I am very sympathetic to that latter view, as it conforms with how I arrange my time. I work backwards from game time and make sure that the essentials are done and that I can rock back and get crazy in peace (that is an unintended oxymoron). It is…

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Leslie, man. No, man.

Originally posted on Under the Almond Tree:

Last week, in the House of Assembly, Leslie Miller, the “honourable” member for Tall Pines, told a tale about how he used to beat his girlfriend, all the while his colleagues could be heard laughing in the background. When the Speaker of the House offered him an out, of sorts, Miller denied that he was joking, but affirmed that he was serious.

Leslie Miller, MP Tall Pines: “That’s like beating your wife or your girlfriend every time you go home. You just beat her for looking at her. I love ya. Boom, boom, boom. I had a girlfriend like that. When I didn’t beat her, she used to tell me I ain’t love her no more, ‘cause I don’t hit her. But seriously, I had one like that. I had one. She used to tell me…”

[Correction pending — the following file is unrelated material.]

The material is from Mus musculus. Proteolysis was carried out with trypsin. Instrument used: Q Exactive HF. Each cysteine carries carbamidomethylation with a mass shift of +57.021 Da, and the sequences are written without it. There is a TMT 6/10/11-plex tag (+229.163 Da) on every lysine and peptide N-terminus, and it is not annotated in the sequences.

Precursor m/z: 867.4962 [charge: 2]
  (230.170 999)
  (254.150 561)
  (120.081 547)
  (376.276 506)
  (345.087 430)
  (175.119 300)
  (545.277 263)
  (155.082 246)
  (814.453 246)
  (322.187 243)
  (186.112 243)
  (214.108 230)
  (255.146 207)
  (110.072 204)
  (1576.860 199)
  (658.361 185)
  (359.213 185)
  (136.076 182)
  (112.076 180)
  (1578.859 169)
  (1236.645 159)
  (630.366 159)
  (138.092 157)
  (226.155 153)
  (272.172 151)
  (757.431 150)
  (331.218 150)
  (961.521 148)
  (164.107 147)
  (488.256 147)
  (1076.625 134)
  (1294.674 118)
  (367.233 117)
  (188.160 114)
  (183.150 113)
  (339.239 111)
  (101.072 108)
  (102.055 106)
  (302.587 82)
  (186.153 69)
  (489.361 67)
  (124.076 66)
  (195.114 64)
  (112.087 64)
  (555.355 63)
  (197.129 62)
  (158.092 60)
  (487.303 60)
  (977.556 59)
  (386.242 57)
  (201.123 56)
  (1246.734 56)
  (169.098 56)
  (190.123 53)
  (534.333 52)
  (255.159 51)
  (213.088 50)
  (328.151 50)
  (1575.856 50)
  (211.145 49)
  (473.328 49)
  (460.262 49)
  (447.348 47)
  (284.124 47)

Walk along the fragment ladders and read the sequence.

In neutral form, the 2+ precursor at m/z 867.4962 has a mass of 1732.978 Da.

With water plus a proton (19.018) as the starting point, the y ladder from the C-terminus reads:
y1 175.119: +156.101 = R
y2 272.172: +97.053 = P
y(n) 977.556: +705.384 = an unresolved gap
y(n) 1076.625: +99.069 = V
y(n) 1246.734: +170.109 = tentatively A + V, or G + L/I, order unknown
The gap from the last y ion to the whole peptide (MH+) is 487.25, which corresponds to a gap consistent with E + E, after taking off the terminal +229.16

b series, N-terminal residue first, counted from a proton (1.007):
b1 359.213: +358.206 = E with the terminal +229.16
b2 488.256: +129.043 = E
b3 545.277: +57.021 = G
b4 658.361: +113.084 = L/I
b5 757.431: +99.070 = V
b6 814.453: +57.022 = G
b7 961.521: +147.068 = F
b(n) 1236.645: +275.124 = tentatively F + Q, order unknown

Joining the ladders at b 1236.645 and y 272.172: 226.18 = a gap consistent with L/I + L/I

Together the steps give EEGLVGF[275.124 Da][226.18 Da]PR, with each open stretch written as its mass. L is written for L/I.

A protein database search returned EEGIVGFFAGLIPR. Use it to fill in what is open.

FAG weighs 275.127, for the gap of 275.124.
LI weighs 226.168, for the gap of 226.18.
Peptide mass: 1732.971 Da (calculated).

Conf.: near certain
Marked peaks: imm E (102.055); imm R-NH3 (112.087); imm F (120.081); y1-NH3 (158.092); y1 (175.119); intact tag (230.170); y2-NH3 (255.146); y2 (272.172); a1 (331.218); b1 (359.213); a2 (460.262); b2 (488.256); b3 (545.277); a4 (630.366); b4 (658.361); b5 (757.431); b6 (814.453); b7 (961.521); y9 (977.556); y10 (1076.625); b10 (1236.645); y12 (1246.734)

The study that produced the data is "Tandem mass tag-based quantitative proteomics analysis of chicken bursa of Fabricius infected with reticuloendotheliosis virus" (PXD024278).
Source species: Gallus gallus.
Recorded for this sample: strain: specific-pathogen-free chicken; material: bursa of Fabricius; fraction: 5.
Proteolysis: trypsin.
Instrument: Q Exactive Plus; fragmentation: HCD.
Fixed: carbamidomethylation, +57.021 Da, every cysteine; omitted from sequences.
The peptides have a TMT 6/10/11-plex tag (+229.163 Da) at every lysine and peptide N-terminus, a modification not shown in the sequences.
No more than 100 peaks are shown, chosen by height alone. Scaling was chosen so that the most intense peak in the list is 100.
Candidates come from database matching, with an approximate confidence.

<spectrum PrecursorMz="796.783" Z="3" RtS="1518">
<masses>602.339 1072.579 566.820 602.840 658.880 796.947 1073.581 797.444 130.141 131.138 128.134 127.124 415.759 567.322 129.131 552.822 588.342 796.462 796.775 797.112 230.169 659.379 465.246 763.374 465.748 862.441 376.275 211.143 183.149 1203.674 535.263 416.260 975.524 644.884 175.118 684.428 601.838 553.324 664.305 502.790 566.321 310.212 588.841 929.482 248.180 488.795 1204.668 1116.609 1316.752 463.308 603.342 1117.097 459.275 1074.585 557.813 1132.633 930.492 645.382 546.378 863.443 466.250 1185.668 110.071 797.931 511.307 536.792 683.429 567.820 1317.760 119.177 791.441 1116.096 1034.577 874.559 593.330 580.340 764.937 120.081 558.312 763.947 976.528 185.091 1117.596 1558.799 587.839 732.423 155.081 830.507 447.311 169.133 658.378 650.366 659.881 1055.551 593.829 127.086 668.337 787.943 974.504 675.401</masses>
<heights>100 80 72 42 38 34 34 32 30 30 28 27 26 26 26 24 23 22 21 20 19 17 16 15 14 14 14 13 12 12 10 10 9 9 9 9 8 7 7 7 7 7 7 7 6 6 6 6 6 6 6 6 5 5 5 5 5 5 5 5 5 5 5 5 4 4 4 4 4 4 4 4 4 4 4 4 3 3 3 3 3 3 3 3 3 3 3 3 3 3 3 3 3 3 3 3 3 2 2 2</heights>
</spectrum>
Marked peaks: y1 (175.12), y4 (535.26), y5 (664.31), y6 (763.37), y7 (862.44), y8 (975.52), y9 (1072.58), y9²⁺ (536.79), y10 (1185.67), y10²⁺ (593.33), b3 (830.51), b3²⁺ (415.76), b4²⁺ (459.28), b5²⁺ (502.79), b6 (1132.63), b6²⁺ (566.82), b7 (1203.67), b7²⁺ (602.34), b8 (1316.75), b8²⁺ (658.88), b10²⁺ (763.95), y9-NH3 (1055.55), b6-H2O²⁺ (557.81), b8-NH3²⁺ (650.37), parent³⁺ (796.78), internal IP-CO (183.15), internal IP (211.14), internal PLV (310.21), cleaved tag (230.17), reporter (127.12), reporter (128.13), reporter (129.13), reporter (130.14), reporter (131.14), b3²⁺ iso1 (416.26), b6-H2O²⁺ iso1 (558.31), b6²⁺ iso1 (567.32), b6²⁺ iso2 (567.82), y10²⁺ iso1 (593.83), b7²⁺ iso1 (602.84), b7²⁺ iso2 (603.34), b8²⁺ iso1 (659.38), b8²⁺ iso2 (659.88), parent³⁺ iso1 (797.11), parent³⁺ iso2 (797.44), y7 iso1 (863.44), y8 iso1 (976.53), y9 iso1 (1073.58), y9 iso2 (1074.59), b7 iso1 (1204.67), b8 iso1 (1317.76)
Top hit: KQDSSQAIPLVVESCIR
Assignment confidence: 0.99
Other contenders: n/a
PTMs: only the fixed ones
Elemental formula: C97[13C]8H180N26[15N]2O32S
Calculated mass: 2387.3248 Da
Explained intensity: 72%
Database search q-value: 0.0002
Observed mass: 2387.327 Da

Kendal Major, Speaker of the House: “We know that you are joking with that…”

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Nico Bethel:

I don’t come back to this site often because I am pretty swamped. But I’m coming to post a link to another blog, Wadadli Pen. Caribbean writers of the world, unite.

Originally posted on Wadadli Pen:

BUY THE COLLECTION HERE

This is a repost about Lynn Sweeting’s new WomanSpeak collection out of the Bahamas, but featuring the fresh voices of contemporary female writers from across the Caribbean. Including yours truly. You can read samples of the chosen pieces at Tongues of the Ocean including Trinidadian Simone Leid Etiquette for Fine Young Cannibals – which Sweeting describes as “one of the most important pieces in the collection” and “a disturbing depiction of Caribbean rape culture”; American Anita McDonald’s Seized – of which Sweeting said, “beautifully written, taboo subject matter”; American Helen Klonaris’ Addie’s House – which “shines a light on a doomed lesbian love affair, the religious intolerance that destroys it, and a protagonit that survives it all in a profound way”; Bahamian Nicolette Bethel’s Nellie ad Marion Bethel’s Seduction of Self; Jamaican Opal Palmer Adisa’s Watching and Waiting; Trinidadian Lelawattee Manoo-Rahming’s The Sea has…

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Sevens for June

Resurrecting this blog to post my draft poems for Seven/Seven. PFFA’s still having issues and I don’t have time to play with them. So I’ll crosspost my poems for June Sevens here.